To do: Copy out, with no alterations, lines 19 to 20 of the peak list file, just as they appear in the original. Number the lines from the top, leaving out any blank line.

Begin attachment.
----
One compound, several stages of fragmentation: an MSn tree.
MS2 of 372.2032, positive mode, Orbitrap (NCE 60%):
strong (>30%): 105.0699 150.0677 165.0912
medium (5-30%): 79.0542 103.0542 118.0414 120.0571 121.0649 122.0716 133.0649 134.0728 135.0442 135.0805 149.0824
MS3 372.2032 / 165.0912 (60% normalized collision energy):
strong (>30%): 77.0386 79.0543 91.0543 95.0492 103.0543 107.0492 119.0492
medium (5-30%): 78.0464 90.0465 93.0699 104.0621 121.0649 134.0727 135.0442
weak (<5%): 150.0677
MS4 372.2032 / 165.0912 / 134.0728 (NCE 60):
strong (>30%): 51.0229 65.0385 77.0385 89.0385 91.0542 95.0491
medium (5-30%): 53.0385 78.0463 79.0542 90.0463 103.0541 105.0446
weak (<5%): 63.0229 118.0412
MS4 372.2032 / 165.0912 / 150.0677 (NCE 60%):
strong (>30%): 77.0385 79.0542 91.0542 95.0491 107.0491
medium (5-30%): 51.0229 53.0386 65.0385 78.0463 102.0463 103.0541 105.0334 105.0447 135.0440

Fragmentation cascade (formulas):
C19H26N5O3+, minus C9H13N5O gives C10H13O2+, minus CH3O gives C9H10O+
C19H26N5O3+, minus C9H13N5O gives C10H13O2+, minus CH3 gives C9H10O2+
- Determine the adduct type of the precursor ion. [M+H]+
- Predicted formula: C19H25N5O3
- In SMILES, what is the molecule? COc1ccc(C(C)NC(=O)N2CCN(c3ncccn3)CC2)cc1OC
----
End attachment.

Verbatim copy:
- Determine the adduct type of the precursor ion. [M+H]+
- Predicted formula: C19H25N5O3